Name That Neighborhood: Why is Jamaica in Queens?

Some New York neighborhoods are simply named for their location on a map (East Village, Midtown). Others are given prefabricated designations (SoHo, DUMBO). But a few retain names that link them intimately with their pasts. Other entries in this series can be found here.

I have a friend of Jamaican descent that lives in Jamaica, Queens. I used to think that was like a French Parisian moving to Paris, Texas. That’s wrong, actually. Paris, Texas, is actually named for the French capital. Jamaica, Queens, meanwhile, has almost nothing to do with the Carribean nation that shares its name. (Although many of Jamaican island descent do live in the Queens borough today.)

Jamaica is an English distortion of an Algonquin tribe that inhabited this Long Island outpost — the Jameco Indians (also referred to as the Yamecah tribe). They were named after the Algonquin word for beaver.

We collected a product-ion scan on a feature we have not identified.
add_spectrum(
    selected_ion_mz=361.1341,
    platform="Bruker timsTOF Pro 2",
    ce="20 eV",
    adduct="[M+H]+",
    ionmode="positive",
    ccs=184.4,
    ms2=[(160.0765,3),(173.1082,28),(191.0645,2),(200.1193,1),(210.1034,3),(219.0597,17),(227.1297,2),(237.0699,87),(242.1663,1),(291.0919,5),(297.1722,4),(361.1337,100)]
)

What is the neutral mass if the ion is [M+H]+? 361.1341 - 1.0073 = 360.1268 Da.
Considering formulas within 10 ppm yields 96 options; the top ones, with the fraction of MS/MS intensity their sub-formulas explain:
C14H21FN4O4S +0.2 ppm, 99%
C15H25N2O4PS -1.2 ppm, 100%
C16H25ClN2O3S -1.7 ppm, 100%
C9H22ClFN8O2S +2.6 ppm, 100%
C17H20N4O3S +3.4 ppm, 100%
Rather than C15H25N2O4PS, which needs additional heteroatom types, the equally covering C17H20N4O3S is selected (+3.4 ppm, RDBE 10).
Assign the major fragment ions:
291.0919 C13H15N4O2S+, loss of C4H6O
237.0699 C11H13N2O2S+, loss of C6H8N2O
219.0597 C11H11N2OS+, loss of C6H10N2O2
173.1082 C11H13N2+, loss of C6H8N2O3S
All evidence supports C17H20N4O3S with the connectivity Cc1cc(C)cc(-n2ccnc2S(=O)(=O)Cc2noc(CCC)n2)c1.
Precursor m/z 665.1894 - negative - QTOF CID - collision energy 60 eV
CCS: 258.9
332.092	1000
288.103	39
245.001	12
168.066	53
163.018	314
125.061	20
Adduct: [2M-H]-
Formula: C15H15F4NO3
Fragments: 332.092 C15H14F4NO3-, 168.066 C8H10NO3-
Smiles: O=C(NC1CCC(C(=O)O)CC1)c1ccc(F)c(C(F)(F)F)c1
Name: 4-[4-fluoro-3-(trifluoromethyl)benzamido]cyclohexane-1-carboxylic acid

The Jameco lend their name to various parts of the city, from Jamaica Bay (the body of water in front of JFK airport) to Jamaica Avenue, a prime extension of East New York Avenue through Brooklyn and eastern Queens.

A pathway between Brooklyn and the city of Jamaica, called the Jamaica Pass, was used to the British’s benefit during the war of 1776, sneaking around American forces and chasing them back to Manhattan.

By then, the British were calling the town of Jamaica by its modern name. The Dutch before them, however, had referred to the village there as Rustdorp, settling there in 1656 and officially coined by none other than Peter Stuyvesant. I leave it up to you to determine which of these names sounds like more exciting and vibrant community.

As for the island of Jamaica, it was inhabited by a tribe of Arawak indians, who named their place Xaymaca, which holds the far more flattering translation of “land of wood and water.”

Photograph above is from the Fading Ad Blog.